Sunday, October 21, 2012

Malala, All of Us

I HAVE recently seen a photograph of Malala Yousafzai. She reminded me of myself in my childhood. Surprisingly, that is what many of my friends – girls – also felt. It is not the physical resemblance that made us all feel that we too were Malalas to an extent. It is the travails that had made us all feel Malala.

Malala Yousafzai is a 14 year old girl, studying in the Swat Valley of Pakistan. Just like many of us in our younger days, and like our children now, she too is a school-going child. And that was not a small crime. And even more bigger crime that she committed was encouraging her fellow girls to study. Crimes don’t go unpunished. Particularly in those lands where fanatics tread. Punished she was. Shot. Along with her, two more girls were injured. But she was the target. And she is struggling for her life.

In Afghanistan, and now increasingly in Pakistan, education for girls has become so dear. With the spurge in Taliban and other fundamentalist forces, thanks to the US and its petty interests, it became a matter of life and death. Girls who had failed to heed to the threats are attacked with impunity. Acid was thrown, faces disfigured and were even raped and killed. Their families are tortured. Videos were shot to spread the ‘message’. With the spread of extremist influence and violence in Pakistan, these incidents are becoming a regular feature there too. Malala is not the first and might not be the last. Fundamentalists are wrongly invoking religion and scriptures to defend their actions.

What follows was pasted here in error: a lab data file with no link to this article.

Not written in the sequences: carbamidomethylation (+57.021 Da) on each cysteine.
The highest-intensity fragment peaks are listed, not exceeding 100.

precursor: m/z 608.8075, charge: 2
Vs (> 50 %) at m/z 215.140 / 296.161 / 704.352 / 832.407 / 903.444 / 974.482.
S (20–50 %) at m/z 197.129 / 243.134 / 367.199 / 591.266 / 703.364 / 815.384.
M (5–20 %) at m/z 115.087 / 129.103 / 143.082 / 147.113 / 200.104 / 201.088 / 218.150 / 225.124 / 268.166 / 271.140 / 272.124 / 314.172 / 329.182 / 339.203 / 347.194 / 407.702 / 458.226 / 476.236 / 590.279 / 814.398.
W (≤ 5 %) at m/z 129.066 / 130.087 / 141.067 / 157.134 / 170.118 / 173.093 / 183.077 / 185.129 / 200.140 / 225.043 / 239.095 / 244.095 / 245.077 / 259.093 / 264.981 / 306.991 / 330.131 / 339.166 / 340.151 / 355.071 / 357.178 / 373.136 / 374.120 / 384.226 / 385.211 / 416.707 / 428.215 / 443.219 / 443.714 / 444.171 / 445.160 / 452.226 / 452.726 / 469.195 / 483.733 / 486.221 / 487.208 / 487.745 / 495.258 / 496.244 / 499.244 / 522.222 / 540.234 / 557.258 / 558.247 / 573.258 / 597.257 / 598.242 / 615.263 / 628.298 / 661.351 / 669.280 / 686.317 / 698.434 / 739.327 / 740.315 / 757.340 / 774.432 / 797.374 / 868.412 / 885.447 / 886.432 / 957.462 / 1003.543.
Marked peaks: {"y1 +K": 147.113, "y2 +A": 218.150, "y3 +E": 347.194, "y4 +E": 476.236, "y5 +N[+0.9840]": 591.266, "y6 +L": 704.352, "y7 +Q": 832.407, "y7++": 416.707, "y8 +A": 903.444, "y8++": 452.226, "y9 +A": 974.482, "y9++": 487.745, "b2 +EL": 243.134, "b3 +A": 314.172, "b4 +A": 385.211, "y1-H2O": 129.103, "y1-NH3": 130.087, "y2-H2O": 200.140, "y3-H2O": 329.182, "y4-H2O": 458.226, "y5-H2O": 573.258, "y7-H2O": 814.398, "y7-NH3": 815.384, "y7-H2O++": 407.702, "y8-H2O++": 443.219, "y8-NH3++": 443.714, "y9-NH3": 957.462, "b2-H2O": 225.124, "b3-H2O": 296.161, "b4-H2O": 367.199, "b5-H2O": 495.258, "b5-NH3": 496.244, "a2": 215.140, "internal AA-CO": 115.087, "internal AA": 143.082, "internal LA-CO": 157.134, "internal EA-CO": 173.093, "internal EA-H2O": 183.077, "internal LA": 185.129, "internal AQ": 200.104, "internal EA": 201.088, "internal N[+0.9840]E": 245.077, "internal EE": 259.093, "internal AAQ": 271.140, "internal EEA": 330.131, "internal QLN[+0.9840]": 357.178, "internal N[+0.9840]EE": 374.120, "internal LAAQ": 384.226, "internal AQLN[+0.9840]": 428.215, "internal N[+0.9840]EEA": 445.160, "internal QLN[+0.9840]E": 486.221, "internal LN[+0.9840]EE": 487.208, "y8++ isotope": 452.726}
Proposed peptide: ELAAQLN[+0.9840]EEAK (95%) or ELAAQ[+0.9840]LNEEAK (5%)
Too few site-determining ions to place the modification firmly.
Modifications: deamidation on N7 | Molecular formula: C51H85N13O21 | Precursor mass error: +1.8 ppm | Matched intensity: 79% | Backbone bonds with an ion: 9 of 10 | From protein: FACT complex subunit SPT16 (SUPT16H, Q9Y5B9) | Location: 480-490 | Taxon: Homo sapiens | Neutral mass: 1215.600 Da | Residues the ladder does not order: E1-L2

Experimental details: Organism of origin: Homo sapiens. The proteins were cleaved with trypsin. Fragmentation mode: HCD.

This phenomenon is not confined to a particular religion or society. Girls’ education is always a challenge. Have we not experienced it in India? Or, are we still not experiencing it? It’s not about ancient India where girls along with Shudras (and of course, Panchamas) were not allowed to, forget education, even listen to Vedas. Girls fought. There was a Gargi then. As recently as in the last century, we have had Savitribai Phule. Today, we don’t know their names, but their ilk are many. Don’t you remember the dalit girl – a girl and a dalit – in Odisha who was not allowed to study by the upper castes in her village? She resisted. She fought. And the State was compelled to give her police protection to continue her education. The scene where two policemen used to ride bicycles along with her, accompanying her to the school, was an inspiration in itself. And, of course, a pointer to the dismal state of affairs.